Who's Standing Outside the Nest?
Homily By The Rev. Marcia McRae
St. John’s Episcopal Church, Bainbridge, GA, 7 June 2015
Proper 5 Year B: 1 Samuel 8:4-20; Psalm 138; 2 Corinthians 4:13-5:1; Mark 3:20-35
What do birds & squirrels have to tell us about today's Gospel?
As we gathered outside church last Sunday, fanning away a couple of inquiring gnats, Charlie commented on how few gnats we have had. This led to speculation about our indebtedness to God's wonderful creature, the tiny Blue-gray Gnatcatcher, which looks like a Mockingbird, flits around to catch insects, & makes high-pitched sounds like baby birds1.
That bird & others flitted in my mind last week as I studied our scriptures for today, especially Jesus asking “Who are my mother & my brothers?” I spotted an insight into this familiar Gospel one morning when singing birds distracted my thoughts as I read Morning Prayer.
The birds reminded me of a time at Honey Creek when I wished I had my bird book as I went outdoors from the Chapel. My bird book tells what a bird looks like, where it lives, its eating habits & its sounds.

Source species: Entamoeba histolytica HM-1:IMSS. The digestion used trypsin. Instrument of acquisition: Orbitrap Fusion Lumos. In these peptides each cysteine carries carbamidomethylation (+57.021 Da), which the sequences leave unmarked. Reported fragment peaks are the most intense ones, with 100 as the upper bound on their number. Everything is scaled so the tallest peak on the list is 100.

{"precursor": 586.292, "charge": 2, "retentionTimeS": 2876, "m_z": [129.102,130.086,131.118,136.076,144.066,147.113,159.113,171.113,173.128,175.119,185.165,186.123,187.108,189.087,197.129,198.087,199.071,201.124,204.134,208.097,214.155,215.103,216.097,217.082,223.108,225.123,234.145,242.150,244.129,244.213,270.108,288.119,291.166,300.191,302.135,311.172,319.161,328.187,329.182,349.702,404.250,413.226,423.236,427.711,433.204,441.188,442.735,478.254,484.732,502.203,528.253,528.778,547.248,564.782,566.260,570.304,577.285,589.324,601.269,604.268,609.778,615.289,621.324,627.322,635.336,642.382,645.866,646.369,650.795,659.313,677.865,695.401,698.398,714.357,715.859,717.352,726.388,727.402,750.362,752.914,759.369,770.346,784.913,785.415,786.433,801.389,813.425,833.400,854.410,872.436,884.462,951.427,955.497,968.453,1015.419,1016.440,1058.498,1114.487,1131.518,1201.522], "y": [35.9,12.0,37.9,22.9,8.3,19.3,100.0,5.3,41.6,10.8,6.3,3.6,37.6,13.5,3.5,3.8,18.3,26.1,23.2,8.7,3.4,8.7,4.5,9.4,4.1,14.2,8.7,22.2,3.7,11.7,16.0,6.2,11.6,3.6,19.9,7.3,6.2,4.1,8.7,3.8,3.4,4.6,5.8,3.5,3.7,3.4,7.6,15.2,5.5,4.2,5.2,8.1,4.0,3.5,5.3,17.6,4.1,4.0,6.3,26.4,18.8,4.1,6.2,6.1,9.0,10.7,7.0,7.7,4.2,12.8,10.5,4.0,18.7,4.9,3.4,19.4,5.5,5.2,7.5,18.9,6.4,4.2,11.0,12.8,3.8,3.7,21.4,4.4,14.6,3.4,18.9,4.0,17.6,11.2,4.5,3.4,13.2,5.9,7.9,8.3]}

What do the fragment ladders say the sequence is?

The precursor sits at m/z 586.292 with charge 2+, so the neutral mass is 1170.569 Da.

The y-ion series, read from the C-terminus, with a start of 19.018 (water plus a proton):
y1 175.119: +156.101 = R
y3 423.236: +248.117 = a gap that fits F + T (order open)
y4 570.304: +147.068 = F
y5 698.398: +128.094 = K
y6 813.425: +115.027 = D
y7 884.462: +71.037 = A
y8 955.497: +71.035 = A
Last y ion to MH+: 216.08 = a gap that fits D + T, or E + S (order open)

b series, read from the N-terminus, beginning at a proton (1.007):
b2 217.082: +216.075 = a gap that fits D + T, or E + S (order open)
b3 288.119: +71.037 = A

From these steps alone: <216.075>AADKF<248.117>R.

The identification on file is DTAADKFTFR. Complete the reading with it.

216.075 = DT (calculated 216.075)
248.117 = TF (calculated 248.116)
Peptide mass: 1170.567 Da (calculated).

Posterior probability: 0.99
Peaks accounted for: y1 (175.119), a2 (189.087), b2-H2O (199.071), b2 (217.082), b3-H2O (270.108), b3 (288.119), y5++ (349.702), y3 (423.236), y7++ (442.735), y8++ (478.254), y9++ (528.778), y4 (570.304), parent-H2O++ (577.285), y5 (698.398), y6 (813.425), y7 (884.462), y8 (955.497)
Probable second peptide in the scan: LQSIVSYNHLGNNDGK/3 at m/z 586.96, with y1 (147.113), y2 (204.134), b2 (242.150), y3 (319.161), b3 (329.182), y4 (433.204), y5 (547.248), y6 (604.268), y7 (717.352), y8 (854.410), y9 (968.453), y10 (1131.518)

I can recognize birds such as the Blue Jay – it's blue, easily seen & noisy
the Cardinal – it's cardinal red all over
the Brown Thrasher – it's brown & thrashes stuff around on the ground.
I know a Red-headed Woodpecker's head is red. The Red-bellied Woodpecker confuses me: ITS head is red. Its belly is NOT.
At Honey Creek, I couldn't remember some birds' names. Although I didn't have my bird book, I was strolling with a knowledgeable resource: The Rev. Peter Ingeman (some of you will remember his supplying here in 2013). He was commenting on some of the birds nearby & identifying birds singing. I remember:
I see a bird & ask him. He identifies it. I can't call to mind the next bird I see & ask: “What is that black bird that has bright red on its wings?”